How Your Gut Microbiome May Impact Your Taste Preferences

Posted April 2023
Hommus, baby spinach, roast capsicum & haloumi on Corn Thins slices

We all have different taste preferences. Some people love the taste of spicy foods or bitter lemon while others find great displeasure in these tastes. Your exposure to certain tastes like bitter, sweet, sour, salty, or pungent can increase acceptance of these tastes. A strategy to increase acceptance to certain tastes you may not have considered is the role that your gut microbiome may play promoting acceptance to certain tastes.

A recent study investigated the effects of your gut microbiome on how taste was perceived. The researchers used 100 participants. These were 52% women and 48% men. The researchers assessed the participants responsiveness to pungent, sweet, sour, and salty flavors. The participants recorded a 4-day dietary record, as well as a number of psychological questionnaires. They also provided a single stool sample to assess the types of microbes living in each participant.

Researchers found that there were two distinct profiles. The first, hyper responders or people who were very sensitive to bitter, sweet, sour, salty, and pungent. The second group where hypo responders who did not experience these tastes very strongly.

Interestingly, those participants who were hypo responders had a higher diversity of microbes and 11 different types of health promoting microbes. This included the genus Eubacterium xylanophilum_ group. Researchers found that those participants who were hyper responders to tastes had higher ‘pleasure-orientated’ attitudes. Two pro-inflammatory microbes, the genera Ruminococcus gnavus group, and Eggerthella were present in the hyper responders to taste.

The hypo responders also reported in the food diary a diet which included more fibers and vegetable proteins. In contrast, the hyper responders had a diet which included more saturated fats like those found in animal-based foods like meat.  While more research is needed, this provides potential insight to the link between taste preferences, diet preferences and your gut microbiome.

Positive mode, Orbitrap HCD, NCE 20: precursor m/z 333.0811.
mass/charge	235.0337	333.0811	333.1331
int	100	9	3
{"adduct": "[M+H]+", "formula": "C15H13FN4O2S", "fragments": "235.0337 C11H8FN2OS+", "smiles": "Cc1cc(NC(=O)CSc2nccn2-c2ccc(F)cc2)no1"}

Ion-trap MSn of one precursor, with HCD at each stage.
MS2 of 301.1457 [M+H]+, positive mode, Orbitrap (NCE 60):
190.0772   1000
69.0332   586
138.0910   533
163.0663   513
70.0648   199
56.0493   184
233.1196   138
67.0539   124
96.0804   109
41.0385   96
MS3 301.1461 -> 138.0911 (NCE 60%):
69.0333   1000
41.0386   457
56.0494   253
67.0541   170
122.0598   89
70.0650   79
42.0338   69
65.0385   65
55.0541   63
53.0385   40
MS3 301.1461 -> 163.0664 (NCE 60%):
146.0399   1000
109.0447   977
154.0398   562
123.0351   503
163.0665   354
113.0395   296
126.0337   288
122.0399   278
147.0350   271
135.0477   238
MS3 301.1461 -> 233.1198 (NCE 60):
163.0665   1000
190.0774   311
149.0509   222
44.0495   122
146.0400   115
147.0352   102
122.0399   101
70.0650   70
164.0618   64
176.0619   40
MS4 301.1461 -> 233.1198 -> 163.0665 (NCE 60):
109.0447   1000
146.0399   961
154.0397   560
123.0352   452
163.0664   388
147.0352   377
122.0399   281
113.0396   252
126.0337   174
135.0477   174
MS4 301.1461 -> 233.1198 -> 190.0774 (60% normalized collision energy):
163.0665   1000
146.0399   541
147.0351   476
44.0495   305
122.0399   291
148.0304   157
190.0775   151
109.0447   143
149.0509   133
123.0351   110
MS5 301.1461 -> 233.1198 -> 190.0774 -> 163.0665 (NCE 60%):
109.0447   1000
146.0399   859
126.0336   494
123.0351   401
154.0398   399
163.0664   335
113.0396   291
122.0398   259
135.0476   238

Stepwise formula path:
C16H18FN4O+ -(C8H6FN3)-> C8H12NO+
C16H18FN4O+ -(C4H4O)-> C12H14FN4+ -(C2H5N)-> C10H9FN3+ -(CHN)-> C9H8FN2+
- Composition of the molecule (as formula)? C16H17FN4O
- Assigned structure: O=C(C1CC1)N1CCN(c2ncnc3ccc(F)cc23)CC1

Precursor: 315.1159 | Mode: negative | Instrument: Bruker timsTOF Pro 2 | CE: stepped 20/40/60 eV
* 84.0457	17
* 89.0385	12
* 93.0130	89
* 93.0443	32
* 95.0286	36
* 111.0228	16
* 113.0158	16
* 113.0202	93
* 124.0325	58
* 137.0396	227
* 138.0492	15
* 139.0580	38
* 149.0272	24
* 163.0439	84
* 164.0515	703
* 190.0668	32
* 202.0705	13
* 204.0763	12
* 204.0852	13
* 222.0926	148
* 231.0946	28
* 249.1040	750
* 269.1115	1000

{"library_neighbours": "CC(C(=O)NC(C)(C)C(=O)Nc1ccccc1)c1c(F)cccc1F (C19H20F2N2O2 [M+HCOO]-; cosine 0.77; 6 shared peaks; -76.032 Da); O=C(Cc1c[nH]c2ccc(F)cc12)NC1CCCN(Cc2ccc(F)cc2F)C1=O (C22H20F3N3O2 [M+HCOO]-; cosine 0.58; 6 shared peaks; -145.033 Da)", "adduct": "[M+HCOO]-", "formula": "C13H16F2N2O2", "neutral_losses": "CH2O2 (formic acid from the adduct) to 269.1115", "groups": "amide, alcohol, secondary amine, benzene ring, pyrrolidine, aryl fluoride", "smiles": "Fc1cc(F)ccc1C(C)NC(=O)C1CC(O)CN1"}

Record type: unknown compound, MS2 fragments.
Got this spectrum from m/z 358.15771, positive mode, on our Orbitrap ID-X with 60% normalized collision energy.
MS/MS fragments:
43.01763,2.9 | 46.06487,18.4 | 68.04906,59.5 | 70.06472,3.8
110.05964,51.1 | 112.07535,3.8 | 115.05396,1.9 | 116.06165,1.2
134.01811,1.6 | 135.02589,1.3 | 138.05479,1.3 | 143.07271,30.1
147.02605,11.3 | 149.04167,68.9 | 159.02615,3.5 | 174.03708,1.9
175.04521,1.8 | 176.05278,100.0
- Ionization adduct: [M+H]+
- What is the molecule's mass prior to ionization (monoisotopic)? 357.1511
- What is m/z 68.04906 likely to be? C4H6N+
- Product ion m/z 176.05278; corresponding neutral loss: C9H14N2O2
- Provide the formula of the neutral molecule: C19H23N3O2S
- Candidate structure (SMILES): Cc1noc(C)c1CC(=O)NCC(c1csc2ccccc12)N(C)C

To promote a healthy gut microbiome and taste preferences which support a healthy gut microbiome, a lifestyle strategy recommended is to include 30 different plant-based foods a week. This can include wholegrains and whole grain containing foods like brown, black, or red rice, wholegrain couscous, quinoa, wholegrain crackers, oats, and Corn Thins slices. Also, nuts, seeds, legumes, vegetables, and fruits. Each plant-based food provides your health promoting microbes with the fuel it needs to stay alive and thrive such as prebiotic fiber and compounds like polyphenols.

To reduce the amount of saturated fat in your diet aim for no more than 350-500g of lean red meat a week, selecting leaner cuts of white meat like chicken bread or turkey breast. Also, including 2-3 serves of 100g of seafood each week. Finally, limiting processed meats like salami, ham, bacon, and lunch meats.

In addition, try swapping one or two meals with animal proteins for plant-proteins a week. Such as replacing the red meat in a mince for kidney beans or try using grilled tofu or jackfruit instead of a steak or chicken. To make your meals taste meatier try adding umami flavors like mushrooms, tomatoes, miso, or nutritional yeast to your dish. Also, using meaty spices like poultry seasoning, jerk, Italian, or old Bay. Thirdly, try using hearty textures like jackfruit, tempeh, seitan, eggplant, or mushrooms.

Take home message: Your gut plays a powerful role in your health and this new research adds another potential reason to keep your gut microbiome composed of a healthy variety and type of microbe. It may allow greater acceptance and enjoyment of the tastes which are linked to foods that promote overall health and well-being such as bitter associated with certain vegetables.


  1. Leonardo Menghi, Danny Cliceri, Francesca Fava, Massimo Pindo, Giulia Gaudioso, Erika Stefani, Davide Giacalone, Flavia Gasperi, Variations in oral responsiveness associate with specific signatures in the gut microbiota and modulate dietary habits, Food Quality and Preference, Volume 106, 2023, 104790, ISSN 0950-3293,
Ashleigh Felth…
Accredited Practising Dietitian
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    • Ashleigh Felth…